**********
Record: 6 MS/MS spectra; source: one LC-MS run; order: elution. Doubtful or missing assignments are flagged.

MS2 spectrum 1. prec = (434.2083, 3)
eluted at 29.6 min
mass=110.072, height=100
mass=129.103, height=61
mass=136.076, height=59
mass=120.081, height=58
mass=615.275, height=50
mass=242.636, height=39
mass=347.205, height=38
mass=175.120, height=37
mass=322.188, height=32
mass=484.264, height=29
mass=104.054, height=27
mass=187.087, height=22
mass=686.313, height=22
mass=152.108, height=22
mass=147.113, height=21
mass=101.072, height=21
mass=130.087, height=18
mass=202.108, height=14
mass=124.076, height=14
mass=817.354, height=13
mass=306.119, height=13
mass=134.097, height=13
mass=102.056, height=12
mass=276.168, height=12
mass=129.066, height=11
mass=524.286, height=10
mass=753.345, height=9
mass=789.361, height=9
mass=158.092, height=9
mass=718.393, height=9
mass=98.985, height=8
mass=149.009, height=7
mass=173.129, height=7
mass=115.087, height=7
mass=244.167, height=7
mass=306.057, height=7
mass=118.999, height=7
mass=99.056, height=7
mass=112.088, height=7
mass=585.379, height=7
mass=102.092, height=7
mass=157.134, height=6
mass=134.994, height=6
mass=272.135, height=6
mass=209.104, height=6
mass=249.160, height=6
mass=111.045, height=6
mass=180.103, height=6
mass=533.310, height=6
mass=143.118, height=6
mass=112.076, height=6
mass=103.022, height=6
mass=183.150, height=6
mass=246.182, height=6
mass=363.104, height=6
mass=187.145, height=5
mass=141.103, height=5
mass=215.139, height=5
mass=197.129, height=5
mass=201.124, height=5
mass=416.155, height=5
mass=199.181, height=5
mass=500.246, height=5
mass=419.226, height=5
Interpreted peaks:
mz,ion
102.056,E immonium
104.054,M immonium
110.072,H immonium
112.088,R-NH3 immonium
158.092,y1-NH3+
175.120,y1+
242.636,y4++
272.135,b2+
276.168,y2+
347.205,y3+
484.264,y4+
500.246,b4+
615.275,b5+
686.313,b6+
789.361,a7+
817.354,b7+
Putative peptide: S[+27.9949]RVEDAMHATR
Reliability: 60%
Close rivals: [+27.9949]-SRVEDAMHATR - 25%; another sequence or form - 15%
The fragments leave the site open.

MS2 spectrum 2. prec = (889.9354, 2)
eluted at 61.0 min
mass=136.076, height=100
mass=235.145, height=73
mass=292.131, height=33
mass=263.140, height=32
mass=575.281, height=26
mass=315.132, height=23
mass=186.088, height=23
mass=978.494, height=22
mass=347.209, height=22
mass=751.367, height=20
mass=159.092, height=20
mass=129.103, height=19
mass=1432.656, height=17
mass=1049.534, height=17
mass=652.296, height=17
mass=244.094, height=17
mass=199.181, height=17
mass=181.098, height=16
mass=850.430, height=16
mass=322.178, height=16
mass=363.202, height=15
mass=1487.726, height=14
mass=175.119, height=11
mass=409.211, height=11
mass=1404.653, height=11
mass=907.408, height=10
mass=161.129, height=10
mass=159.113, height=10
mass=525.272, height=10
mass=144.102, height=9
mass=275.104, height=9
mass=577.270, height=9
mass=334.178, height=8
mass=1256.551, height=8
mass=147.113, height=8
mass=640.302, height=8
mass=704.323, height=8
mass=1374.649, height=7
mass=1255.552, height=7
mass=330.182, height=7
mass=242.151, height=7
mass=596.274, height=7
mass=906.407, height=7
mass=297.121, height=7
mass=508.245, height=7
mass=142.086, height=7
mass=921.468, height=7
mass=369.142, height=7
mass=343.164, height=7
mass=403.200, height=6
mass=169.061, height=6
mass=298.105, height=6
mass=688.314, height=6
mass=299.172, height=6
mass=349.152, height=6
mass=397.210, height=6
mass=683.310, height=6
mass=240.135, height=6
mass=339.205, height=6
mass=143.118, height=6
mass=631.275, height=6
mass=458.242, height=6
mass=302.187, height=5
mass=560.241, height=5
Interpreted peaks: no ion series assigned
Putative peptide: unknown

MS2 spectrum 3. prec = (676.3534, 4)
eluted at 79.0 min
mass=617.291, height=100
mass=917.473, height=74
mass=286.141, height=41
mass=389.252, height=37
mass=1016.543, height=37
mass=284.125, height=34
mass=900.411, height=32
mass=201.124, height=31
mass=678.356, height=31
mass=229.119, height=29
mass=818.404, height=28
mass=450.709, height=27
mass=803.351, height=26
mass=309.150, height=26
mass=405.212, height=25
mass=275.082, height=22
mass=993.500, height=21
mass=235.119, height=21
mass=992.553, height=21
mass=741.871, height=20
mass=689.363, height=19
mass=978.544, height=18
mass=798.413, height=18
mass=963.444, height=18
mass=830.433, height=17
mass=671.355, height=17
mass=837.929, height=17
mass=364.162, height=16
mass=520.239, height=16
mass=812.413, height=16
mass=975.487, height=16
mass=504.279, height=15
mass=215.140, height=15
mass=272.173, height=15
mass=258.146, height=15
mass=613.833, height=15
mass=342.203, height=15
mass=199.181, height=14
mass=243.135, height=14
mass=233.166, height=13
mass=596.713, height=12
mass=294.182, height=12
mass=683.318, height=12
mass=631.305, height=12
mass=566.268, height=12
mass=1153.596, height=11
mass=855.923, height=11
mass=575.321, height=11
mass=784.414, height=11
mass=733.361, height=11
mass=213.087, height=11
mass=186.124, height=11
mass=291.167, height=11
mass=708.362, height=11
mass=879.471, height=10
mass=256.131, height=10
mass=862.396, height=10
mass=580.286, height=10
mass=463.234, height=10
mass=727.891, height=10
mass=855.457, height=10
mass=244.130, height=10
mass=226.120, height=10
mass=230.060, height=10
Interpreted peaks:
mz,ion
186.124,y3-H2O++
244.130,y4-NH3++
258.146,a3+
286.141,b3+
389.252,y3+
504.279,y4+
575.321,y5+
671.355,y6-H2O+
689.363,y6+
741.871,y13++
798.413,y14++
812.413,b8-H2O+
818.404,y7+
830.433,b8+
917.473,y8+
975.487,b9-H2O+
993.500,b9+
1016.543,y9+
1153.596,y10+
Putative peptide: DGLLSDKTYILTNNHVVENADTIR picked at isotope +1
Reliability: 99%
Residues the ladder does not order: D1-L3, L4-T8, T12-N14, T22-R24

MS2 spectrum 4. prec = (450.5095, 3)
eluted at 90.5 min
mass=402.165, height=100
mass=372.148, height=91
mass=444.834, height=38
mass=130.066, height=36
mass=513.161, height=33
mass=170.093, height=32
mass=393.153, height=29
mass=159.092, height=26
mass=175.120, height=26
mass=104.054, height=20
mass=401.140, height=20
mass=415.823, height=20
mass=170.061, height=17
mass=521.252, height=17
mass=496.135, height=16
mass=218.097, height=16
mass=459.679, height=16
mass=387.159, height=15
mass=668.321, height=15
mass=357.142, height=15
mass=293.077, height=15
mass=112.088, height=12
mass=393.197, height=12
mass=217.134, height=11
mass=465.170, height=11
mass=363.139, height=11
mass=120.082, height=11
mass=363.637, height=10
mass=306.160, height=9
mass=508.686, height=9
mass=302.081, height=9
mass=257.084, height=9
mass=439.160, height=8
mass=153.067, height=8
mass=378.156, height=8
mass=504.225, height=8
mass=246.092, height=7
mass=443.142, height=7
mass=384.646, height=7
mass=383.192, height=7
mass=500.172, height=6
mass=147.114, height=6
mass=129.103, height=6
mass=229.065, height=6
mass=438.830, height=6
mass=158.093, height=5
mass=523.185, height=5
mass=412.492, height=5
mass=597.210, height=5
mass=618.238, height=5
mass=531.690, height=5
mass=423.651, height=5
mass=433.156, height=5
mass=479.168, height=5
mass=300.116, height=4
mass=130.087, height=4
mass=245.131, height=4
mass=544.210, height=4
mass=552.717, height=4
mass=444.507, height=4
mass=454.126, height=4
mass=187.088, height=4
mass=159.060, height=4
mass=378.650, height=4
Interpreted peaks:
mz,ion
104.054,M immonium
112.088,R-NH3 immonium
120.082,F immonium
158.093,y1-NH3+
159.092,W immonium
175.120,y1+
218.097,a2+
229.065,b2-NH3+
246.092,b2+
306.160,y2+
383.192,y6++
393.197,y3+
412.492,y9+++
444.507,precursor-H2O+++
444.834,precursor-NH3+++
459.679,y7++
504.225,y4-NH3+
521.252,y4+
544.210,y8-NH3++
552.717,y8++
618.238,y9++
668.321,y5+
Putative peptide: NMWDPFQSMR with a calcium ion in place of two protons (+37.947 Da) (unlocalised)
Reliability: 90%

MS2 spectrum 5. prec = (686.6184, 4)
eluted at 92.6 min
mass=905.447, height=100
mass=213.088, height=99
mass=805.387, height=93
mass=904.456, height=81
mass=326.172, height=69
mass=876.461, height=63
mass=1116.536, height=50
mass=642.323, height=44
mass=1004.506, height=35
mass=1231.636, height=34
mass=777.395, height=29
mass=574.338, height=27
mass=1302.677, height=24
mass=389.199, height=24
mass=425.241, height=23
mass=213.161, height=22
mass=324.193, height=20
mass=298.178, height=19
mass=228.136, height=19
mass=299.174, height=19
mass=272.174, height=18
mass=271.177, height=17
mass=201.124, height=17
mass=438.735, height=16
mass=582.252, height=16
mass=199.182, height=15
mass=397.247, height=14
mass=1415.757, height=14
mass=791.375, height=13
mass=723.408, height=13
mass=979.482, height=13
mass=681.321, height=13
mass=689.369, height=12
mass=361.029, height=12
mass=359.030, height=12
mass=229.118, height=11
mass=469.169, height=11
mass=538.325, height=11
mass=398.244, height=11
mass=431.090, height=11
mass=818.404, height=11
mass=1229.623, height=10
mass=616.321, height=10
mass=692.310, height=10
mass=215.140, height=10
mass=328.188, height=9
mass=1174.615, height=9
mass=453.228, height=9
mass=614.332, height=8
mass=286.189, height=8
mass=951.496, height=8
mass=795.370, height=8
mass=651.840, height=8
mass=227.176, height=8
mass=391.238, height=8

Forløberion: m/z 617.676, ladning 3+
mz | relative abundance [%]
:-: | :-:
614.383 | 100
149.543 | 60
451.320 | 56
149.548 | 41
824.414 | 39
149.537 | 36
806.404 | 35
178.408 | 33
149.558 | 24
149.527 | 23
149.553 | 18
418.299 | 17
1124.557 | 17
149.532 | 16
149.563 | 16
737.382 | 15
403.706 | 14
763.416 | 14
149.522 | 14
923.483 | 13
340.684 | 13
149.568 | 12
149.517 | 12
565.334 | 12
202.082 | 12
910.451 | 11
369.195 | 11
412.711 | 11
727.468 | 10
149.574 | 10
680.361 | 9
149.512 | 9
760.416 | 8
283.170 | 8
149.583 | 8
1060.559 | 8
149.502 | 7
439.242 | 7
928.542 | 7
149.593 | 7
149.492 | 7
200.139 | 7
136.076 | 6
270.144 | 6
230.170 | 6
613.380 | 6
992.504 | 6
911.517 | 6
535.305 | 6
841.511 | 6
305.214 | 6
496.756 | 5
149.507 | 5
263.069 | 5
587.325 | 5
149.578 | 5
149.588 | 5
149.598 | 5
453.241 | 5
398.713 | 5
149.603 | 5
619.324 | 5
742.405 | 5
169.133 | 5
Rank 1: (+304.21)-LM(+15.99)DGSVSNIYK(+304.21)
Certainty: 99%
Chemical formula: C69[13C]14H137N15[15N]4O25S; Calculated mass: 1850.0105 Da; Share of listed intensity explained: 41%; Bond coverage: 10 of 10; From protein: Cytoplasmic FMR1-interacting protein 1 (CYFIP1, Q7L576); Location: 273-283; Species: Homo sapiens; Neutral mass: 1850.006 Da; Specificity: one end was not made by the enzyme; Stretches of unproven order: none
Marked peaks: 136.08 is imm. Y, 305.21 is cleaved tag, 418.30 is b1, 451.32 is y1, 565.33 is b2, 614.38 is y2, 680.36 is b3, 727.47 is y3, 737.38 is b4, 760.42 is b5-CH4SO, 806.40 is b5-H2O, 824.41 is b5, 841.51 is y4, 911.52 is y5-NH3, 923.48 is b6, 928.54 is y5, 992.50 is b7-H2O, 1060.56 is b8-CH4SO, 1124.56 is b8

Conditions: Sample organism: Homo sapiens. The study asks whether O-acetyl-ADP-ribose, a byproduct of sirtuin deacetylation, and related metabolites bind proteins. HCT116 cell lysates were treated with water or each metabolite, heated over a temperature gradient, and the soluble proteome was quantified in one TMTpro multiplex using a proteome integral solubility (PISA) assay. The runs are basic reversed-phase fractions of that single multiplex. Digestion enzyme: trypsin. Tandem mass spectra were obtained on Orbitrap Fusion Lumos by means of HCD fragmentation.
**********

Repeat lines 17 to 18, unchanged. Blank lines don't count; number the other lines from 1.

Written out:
mass=152.108, height=22
mass=147.113, height=21